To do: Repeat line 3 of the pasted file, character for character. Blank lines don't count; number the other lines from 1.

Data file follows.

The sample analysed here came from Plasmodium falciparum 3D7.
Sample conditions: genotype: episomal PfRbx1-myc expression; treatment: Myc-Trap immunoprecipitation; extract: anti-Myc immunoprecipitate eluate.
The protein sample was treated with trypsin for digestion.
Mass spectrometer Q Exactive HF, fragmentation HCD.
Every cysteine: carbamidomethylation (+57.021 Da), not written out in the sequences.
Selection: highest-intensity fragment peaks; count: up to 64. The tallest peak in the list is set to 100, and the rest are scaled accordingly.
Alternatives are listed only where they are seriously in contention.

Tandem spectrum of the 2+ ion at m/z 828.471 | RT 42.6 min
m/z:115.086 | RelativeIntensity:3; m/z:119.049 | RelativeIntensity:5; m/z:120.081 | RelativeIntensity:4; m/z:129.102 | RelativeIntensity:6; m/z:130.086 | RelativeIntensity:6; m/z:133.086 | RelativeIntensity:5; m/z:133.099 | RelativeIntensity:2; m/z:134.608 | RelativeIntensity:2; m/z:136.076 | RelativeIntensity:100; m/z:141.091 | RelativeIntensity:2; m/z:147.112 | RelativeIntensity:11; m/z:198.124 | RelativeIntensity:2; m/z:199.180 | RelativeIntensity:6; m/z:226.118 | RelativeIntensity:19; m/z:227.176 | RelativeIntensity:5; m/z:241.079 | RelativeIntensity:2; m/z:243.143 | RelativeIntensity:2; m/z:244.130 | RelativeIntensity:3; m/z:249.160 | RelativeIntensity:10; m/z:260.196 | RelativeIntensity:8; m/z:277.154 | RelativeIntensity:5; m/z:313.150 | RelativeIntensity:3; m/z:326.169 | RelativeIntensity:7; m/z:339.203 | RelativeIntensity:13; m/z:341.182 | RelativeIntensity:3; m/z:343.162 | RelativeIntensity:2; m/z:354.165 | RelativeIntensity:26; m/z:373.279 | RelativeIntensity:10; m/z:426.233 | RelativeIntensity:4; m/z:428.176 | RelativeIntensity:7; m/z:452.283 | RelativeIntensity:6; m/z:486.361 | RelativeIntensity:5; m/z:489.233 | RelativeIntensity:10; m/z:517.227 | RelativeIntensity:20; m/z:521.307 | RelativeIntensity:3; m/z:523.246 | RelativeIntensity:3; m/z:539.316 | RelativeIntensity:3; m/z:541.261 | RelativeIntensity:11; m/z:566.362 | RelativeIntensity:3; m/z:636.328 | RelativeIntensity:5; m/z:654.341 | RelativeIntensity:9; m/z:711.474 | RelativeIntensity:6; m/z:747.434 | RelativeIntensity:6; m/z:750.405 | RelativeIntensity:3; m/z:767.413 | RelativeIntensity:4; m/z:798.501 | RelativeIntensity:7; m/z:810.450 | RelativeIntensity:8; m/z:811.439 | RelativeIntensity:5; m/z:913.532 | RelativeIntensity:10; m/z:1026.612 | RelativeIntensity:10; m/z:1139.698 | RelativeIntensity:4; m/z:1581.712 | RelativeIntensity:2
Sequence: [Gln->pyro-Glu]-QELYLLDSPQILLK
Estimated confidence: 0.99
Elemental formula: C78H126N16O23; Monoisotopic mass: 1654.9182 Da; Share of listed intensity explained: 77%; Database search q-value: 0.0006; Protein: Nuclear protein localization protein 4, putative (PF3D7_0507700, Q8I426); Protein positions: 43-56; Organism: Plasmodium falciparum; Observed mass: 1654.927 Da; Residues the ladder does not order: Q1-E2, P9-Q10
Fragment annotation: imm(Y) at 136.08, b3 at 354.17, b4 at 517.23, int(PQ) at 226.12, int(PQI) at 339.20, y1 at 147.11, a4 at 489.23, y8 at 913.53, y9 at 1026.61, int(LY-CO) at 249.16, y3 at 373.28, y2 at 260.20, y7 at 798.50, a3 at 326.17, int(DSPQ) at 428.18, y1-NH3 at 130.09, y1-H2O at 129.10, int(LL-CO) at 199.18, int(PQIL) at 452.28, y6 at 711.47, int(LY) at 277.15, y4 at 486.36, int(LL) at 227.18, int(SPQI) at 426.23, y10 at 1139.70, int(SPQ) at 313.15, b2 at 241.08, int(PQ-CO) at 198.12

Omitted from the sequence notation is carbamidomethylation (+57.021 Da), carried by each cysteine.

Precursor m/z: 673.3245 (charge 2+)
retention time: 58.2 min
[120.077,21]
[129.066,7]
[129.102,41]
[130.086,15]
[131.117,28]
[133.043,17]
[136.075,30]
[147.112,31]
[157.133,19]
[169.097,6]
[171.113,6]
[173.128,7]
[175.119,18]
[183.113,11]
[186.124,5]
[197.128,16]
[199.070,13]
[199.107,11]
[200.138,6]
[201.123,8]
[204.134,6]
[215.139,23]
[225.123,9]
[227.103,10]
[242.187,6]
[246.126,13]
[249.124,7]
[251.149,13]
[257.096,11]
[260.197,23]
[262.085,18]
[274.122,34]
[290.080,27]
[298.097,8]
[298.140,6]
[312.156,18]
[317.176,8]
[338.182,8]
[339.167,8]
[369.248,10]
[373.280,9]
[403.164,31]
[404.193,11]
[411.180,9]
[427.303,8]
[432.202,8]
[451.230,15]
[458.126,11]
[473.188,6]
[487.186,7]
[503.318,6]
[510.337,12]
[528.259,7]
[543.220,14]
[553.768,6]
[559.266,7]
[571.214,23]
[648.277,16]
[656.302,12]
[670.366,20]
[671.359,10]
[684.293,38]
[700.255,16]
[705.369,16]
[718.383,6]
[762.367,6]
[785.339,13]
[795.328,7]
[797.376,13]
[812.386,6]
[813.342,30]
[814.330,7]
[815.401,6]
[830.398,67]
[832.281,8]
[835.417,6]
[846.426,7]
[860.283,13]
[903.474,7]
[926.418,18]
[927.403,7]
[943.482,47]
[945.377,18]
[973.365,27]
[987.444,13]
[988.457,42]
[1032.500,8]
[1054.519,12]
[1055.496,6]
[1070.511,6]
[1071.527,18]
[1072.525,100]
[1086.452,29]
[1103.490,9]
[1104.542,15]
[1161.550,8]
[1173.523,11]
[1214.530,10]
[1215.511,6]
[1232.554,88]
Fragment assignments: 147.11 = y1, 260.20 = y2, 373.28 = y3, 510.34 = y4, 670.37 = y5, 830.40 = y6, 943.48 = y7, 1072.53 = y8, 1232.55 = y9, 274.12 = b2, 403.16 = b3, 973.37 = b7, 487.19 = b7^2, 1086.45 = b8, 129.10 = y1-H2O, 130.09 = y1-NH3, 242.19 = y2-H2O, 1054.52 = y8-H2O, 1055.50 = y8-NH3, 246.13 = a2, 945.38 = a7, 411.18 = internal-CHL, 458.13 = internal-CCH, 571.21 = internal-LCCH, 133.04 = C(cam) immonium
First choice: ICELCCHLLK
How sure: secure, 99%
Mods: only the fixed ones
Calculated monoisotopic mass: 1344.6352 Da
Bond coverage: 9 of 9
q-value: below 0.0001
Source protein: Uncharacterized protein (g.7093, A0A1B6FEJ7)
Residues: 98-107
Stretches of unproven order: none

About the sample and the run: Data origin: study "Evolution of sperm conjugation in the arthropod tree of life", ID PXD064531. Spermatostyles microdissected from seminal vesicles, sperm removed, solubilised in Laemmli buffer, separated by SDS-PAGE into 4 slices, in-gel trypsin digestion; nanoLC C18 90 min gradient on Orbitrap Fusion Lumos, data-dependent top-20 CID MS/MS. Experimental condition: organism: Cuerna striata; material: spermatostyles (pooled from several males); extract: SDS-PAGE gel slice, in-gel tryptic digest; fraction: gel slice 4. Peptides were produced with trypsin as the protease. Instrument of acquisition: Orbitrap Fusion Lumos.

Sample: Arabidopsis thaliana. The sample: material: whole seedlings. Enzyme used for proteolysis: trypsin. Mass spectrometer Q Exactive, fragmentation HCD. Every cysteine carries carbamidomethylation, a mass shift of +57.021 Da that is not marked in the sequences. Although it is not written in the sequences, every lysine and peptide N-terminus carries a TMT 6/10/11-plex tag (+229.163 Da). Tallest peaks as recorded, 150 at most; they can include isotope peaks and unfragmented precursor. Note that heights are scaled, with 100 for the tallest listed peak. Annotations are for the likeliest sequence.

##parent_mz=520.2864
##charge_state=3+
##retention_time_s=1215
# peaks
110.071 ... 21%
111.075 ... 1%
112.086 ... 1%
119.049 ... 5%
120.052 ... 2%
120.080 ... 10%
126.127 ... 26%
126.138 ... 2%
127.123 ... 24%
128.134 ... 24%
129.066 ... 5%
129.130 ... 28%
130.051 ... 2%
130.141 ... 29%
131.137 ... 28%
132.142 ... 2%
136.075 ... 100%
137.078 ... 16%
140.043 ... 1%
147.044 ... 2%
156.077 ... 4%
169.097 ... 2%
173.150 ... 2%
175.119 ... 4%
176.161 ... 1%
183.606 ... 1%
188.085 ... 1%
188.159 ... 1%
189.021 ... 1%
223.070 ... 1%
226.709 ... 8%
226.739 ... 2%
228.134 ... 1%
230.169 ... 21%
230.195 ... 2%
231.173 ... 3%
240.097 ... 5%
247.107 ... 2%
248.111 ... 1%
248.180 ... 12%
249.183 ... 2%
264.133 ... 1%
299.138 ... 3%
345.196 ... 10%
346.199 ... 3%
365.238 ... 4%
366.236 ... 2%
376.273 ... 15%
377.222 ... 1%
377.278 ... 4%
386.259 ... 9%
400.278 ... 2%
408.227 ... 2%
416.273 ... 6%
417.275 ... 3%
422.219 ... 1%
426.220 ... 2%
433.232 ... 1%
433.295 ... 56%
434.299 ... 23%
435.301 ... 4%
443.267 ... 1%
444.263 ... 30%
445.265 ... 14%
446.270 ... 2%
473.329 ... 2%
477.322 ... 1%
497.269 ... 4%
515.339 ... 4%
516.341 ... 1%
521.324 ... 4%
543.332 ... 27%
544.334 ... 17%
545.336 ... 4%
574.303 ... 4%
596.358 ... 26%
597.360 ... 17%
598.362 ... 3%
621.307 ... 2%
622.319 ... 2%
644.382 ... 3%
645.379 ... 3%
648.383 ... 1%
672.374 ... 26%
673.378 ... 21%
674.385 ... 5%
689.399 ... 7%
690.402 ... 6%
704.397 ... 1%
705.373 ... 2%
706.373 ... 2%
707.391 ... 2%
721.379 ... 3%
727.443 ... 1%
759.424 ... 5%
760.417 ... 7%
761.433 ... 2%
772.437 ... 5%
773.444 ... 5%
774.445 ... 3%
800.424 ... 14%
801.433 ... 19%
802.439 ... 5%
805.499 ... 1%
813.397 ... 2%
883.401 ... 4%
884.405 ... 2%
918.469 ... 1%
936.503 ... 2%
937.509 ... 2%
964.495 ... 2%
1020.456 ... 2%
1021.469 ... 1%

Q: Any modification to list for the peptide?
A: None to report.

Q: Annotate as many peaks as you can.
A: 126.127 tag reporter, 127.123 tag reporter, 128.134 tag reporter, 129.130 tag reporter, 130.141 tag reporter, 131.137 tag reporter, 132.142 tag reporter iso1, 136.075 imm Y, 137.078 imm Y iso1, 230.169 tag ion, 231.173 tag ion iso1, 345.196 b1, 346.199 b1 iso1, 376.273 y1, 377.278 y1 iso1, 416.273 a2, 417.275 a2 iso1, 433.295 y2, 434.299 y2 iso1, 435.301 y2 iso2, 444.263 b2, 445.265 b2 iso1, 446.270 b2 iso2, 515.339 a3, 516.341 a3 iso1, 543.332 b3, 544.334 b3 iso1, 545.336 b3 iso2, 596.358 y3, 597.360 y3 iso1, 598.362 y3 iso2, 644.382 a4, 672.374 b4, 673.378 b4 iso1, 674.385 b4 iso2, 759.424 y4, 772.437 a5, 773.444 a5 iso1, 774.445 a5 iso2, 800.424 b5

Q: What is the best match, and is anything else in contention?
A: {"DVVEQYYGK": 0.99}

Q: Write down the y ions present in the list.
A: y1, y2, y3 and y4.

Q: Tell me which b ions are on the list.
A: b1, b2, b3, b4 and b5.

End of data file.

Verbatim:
The protein sample was treated with trypsin for digestion.